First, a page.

Now that may be unrealistic in our political system, but there is a fundamental lesson for business and life. Our problem solving and communication systems are often designed to accentuate our differences and prevent us from examining in detail where we agree before launching into critiques. And what a different world it would be if we started every challenge off with how similar we are.
In the wake of the Aurora shootings there has been a lot of talk about gun control, but one article particularly struck me. The thesis is that gun lobbyists count on us losing interest once this news story fades. So by the time the legislation comes due for a vote the only people applying pressure are the extremists (on either side of the topic). And the extremists with the bigger budget often win out, particularly if the public isn’t paying any attention.
But what if all the moderates and centrists made their voices heard? And not just on gun issues. Pick your favorite issue. Write to your Congressperson, Senator, and/or President.
But don’t just do it today.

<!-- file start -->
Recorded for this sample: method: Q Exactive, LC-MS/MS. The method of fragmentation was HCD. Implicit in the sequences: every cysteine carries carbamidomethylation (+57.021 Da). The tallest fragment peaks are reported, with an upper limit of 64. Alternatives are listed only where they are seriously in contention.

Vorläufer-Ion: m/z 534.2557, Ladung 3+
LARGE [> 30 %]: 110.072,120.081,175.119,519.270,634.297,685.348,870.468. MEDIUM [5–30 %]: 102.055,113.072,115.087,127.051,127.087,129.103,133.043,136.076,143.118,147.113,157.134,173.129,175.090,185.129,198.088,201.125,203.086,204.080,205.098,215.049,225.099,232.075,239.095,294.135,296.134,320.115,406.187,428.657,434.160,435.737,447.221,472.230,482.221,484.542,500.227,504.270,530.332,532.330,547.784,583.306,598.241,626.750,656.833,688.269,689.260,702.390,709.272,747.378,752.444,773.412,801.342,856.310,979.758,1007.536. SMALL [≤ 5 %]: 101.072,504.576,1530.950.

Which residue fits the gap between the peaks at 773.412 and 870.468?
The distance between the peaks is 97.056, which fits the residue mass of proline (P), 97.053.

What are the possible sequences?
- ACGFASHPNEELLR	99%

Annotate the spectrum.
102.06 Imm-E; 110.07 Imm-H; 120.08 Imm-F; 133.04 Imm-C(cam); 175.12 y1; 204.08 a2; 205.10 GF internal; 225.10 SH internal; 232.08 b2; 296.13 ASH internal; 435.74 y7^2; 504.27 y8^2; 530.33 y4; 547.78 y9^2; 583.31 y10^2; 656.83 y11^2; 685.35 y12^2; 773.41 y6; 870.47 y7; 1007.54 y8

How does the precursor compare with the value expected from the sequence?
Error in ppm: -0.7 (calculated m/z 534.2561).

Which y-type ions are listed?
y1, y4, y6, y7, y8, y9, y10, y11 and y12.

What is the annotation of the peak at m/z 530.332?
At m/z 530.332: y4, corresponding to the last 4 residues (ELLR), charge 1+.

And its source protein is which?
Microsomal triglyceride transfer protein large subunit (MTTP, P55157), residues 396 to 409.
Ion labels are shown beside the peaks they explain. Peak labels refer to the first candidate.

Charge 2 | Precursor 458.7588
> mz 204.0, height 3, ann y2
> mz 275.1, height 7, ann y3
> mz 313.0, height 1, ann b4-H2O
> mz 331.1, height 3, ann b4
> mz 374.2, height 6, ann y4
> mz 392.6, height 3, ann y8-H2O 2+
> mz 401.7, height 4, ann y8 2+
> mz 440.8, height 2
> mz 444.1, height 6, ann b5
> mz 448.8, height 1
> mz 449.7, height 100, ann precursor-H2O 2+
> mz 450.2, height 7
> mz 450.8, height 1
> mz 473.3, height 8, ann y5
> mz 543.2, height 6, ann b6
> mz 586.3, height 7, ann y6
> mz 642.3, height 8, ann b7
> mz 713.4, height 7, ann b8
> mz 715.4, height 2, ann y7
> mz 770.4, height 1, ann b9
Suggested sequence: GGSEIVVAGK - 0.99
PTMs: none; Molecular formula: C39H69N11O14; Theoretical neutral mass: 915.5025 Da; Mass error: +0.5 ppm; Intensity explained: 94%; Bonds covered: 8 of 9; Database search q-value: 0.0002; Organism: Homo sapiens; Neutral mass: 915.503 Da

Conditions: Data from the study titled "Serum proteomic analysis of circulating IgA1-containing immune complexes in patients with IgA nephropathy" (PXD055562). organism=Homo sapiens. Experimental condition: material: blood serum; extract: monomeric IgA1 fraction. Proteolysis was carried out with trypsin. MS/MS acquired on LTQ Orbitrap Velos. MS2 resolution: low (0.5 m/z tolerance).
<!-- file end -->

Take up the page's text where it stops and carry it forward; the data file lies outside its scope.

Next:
What if we each wrote once a week?
The sad thing is that we do the work every week already. We just do it in the wrong place.
Look at Facebook on any given day and you’ll see political talk all over the place. We argue back and forth, sometimes foaming at the mouth at how frustrating it is that politicians don’t do what’s right. The whole time we could just copy and paste those same messages to send to our politicians.
It’s a 5-minute exercise. I’m going to do it every Monday with my kids. We’ll pick an issue and write a quick note and copy it to our Congressperson, Senator, and the White House.
What if all the moderates did the same?
This is going to sound very similar to another recent post, but I feel this topic is worth repeating, especially as we head into the big election. A reader recently commented:
Noah, how do we respond artfully to persons reciting false political information? I do not wish to discuss politics with people incapable of talking in a normal tone of voice. I actually told the last person that when they could speak respectfully in a normal tone of voice I would be happy to continue the conversation.
So here are the rules to follow.
- If the person has decided, if they know who they will vote for, if they are certain which candidate is better, then smile, nod, and walk away. You can’t change their opinion. Don’t try.
- If the person seems decided but you still think they are reasonable and could change their minds, see rule #1.